Syria(ous) Efforts To Open Its Economy

Via The Wall Street Journal (subscription required), interesting news that Syria is pushing ahead with steps to open up its economy to investment.  As the article notes:

“…Damascus is preparing to grant new private-banking licenses to foreign investors, while expanding the Damascus Securities Exchange, which made its debut in March, these officials said. It’s also wooing foreign investment in manufacturing and tourism to support economic growth, which has averaged about 5% over the past five years.

“This economy is virgin. There are many opportunities to explore,” Central Bank Governor Adib Mayaleh said in an interview.

It’s a new direction for Damascus, which has maintained one of the Middle East’s most closed economies in recent decades. Middle East analysts also question whether Mr. Assad can achieve his economic goals without changing his authoritarian political system and improving relations with Washington.

President Barack Obama has said he is interested in developing better ties with Syria and sent two high-level diplomatic delegations to Damascus. But last week, Mr. Obama renewed five-year-old economic sanctions on Damascus because of U.S. concerns about Syrian support for militant groups, such as Hezbollah and Hamas, operating in Lebanon and the Palestinian territories.

U.S. officials also charge that Damascus continues to facilitate the flow of foreign fighters into Iraq, an allegation Syria denies.


Mr. Assad assumed power from his late father, Hafez Assad, in 2000 amid high hopes that the new leader’s youth and Western education could lead to changes in Syria’s rigid one-party state.

Mr. Assad, 43 years old, has displayed little appetite for opening Syria’s political system, say Middle East analysts, imprisoning pro-democracy activists in recent years and closing independent media outlets. The International Monetary Fund and other financial institutions, however, praise Mr. Assad and his economic planners for liberalizing finance and trade while reorienting Syria’s economy away from a dependence on oil as their domestic production dwindled. Damascus has moved from exporting nearly 700,000 barrels of oil a day in the mid-1990s to becoming a net importer of oil.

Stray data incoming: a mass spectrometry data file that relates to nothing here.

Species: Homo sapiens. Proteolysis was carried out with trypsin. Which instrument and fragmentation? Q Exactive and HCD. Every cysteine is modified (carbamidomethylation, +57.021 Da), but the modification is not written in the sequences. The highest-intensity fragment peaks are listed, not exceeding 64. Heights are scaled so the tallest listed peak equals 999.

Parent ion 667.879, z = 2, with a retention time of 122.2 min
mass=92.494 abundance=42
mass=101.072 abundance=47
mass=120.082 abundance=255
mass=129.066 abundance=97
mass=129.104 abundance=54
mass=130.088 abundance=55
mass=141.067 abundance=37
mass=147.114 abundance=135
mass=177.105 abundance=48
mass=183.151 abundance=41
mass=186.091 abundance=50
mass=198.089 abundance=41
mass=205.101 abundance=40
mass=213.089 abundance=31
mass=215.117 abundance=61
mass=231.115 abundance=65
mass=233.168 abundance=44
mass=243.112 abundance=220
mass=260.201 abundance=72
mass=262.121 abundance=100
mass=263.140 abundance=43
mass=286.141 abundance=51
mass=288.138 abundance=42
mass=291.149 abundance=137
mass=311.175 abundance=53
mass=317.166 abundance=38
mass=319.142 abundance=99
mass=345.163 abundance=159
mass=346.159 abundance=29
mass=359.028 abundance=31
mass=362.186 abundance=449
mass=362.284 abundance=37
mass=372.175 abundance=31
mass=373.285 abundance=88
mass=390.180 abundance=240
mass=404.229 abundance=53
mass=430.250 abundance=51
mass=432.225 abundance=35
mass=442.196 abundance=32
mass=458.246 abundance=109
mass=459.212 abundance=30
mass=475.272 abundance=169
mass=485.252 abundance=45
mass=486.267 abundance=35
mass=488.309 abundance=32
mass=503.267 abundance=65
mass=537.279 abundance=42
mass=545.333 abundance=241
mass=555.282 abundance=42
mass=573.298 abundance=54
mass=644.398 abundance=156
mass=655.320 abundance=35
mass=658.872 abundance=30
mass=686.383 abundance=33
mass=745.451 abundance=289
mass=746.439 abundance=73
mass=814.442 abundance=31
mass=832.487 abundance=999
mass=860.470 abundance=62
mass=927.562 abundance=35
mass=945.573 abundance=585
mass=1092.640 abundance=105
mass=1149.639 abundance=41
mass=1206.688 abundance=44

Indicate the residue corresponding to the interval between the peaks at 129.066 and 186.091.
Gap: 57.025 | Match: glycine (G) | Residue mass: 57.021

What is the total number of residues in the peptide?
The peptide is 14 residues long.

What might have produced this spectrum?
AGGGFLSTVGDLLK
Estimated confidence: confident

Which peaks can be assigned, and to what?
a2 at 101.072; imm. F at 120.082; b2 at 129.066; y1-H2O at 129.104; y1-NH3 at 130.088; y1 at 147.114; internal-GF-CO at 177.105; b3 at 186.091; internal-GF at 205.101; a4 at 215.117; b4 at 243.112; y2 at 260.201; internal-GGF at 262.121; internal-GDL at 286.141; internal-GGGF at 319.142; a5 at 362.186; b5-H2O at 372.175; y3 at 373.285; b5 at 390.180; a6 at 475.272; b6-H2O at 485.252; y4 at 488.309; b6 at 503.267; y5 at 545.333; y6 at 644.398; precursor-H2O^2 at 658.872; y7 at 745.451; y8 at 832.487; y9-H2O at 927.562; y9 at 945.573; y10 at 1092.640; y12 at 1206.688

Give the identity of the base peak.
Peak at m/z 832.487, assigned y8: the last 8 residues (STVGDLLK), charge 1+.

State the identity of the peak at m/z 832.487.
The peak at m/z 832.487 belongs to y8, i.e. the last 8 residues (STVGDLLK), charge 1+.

As recently as 2004, the state controlled the banking system. Today, about a dozen private banks — mostly Arab-owned — operate, Syrian officials said. Damascus pegged the Syrian pound to an IMF-administered basket of currencies and allowed its largely free conversion into U.S. dollars. The government is privatizing some state-owned firms and bringing in independent managers to help oversee others. Foreign direct investment in Syria jumped to $2.1 billion last year from $400 million in 2004, according to the IMF. Syria’s non-oil exports, meanwhile, are projected to grow to more than $9 billion next year from less than $4 billion in 2004.

“We see a clear move toward economic reforms in Syria,” said Khaled Sakr, the IMF’s mission chief for the country. “It’s cautiously and steadily moving in the right direction.”

Mr. Mayaleh, the central-bank governor, said another seven to eight private banking licenses will be put up for bidding, and Damascus hopes to see an additional 10 companies listed on the Syrian stock exchange. “We’re open for investment in our economy,” he said.

Analysts say Syria’s economy still faces significant challenges. Damascus is running sizable annual budget deficits, and it is unclear whether the country can develop new streams of revenue to offset dwindling oil supplies. Mr. Assad has been criticized by Washington for directing contracts to his family and political allies.

Current and former U.S. officials say they don’t know whether Syria’s desire to integrate into the global economy will result in greater cooperation with the U.S. Mr. Obama is seeking Mr. Assad’s help in forging Arab-Israeli peace and in stabilizing Iraq. Washington also hopes Mr. Assad will weaken his military alliance with Iran.”

This entry was posted on Thursday, May 14th, 2009 at 12:55 pm and is filed under Syria.  You can follow any responses to this entry through the RSS 2.0 feed.  Both comments and pings are currently closed. 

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